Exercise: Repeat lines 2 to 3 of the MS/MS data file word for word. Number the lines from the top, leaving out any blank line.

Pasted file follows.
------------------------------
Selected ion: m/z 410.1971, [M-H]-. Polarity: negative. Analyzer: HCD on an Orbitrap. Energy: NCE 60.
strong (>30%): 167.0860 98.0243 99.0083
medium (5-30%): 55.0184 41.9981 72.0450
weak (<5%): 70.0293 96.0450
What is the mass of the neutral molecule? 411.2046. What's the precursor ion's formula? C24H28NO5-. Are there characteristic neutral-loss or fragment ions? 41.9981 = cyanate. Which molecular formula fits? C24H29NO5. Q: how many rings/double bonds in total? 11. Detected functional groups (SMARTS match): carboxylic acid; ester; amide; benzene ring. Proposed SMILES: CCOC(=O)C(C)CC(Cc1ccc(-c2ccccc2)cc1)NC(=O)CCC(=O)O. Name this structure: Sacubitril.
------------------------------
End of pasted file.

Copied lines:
strong (>30%): 167.0860 98.0243 99.0083
medium (5-30%): 55.0184 41.9981 72.0450